Medical Scribes


Education and Training Requirements

High School

Almost all applicants entering this career have a minimum of a high school degree or equivalent. High School studies should include English, biology, health, and computer skills.

Postsecondary Education

A college degree is not a formal requirement to become a medical scribe. However, many medical scribes are college graduates or have completed college programs prerequisite to formal training in medically related fields. Postsecondary courses that are beneficial to obtaining a position as a medical scribe should focus on anatomy and physiology, medical terminology, computer skills and data entry, and English.


In recent years many community and public colleges have begun to develop and offer certificate programs for medical scribes. Craven Community College in New Bern, North Carolina, offers a post-diploma certificate program. Tacoma Community College in Tacoma, Washington, offers a course of study leading to a Medical Scribe Professional Certificate. Sinclair Community College in Dayton, Ohio, offers an education program that leads to a Medical Scribe Short-Term Technical Certificate. Those seeking certification programs in specific states should research their community or state college programs to determine availability.

Other Education or Training

Some companies in the United States hire, train, and place medical scribes in positions throughout the country. Most of those companies provide training prior to placing medical scribes. Such training includes classroom and on-site clinical experience as well as online courses and self-study, covering relevant subjects including anatomy, physiology, electronic medical records, medical terminology, and medical codes. Most programs provide for medical scribe candidates to shadow other scribes, or work in a clinical setting with supervision before being sent to an assignment or position.

Certification, Licensing, and Special Requirements

Certification or Licensing

There is currently no national certification or licensing for medical scribes. The American College of Medical Scribe Specialists, the primary non-profit professional organization of medical scribes in the U.S., offers professional certification after candidates pass a Medical Scribe Certification and Aptitude Test and complete specific hours of clinical employment experience, evidencing their experience and expertise in the field.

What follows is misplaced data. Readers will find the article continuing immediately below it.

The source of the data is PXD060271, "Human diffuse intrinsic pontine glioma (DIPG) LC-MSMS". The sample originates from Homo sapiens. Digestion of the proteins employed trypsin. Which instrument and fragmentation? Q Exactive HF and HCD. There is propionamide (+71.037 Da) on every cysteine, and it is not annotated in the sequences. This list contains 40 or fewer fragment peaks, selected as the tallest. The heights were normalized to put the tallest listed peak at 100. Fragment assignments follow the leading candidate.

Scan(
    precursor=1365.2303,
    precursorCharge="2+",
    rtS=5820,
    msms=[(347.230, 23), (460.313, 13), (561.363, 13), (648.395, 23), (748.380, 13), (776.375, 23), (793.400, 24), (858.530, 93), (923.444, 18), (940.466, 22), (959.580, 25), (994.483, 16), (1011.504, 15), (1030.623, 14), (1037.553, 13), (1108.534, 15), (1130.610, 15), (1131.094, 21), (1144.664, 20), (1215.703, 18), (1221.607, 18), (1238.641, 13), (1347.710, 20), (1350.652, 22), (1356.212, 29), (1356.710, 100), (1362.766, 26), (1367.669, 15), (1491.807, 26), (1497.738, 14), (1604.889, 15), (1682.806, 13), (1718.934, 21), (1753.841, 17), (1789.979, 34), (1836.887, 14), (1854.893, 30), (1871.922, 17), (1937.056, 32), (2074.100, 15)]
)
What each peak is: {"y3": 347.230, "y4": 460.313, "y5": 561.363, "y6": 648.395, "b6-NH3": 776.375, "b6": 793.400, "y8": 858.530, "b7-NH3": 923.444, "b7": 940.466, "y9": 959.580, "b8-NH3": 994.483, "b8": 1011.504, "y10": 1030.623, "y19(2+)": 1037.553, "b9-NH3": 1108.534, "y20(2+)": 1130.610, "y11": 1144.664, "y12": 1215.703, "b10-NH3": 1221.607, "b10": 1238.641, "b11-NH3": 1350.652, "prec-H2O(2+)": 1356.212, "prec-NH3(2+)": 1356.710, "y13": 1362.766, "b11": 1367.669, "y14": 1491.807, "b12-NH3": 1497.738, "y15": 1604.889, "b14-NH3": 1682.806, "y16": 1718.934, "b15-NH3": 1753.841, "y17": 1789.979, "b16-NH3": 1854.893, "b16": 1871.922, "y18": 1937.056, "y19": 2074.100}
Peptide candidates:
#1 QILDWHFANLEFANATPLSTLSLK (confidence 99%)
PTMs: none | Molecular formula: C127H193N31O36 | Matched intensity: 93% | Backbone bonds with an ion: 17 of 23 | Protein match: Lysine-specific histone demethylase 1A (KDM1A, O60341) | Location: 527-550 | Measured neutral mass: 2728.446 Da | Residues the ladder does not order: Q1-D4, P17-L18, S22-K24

Other Requirements

Must speak English, though knowledge of other languages can be helpful.

Experience, Skills, and Personality Traits

Medical scribes can start their career after a relatively minimal period of training, usually provided by the employer or agency arranging the placement. However, in order to obtain and maintain a medical scribe position, the individual must have (or learn) computer skills and adapt to complex electronic medical records software. The job requires typing with accuracy and speed. Those who have a great interest in medicine will find the job more interesting, enjoyable, and rewarding.

Many medical scribes see the job as a training ground to gain experience and references for medical school or physician assistant programs. Employers actively seek out such candidates, recognizing the benefit of their commitment to the medical field.

Medical scribes must be willing to work in busy and sometimes stressful environments such as emergency departments, and not be overly reactive to or distressed by illness or injury. They must have competency in medical terminology and spelling, and to learn appropriate codes for proper record keeping. Most important to success in the job is attention to detail, outstanding communication and active listening skills, and proficiency in recording pertinent facts.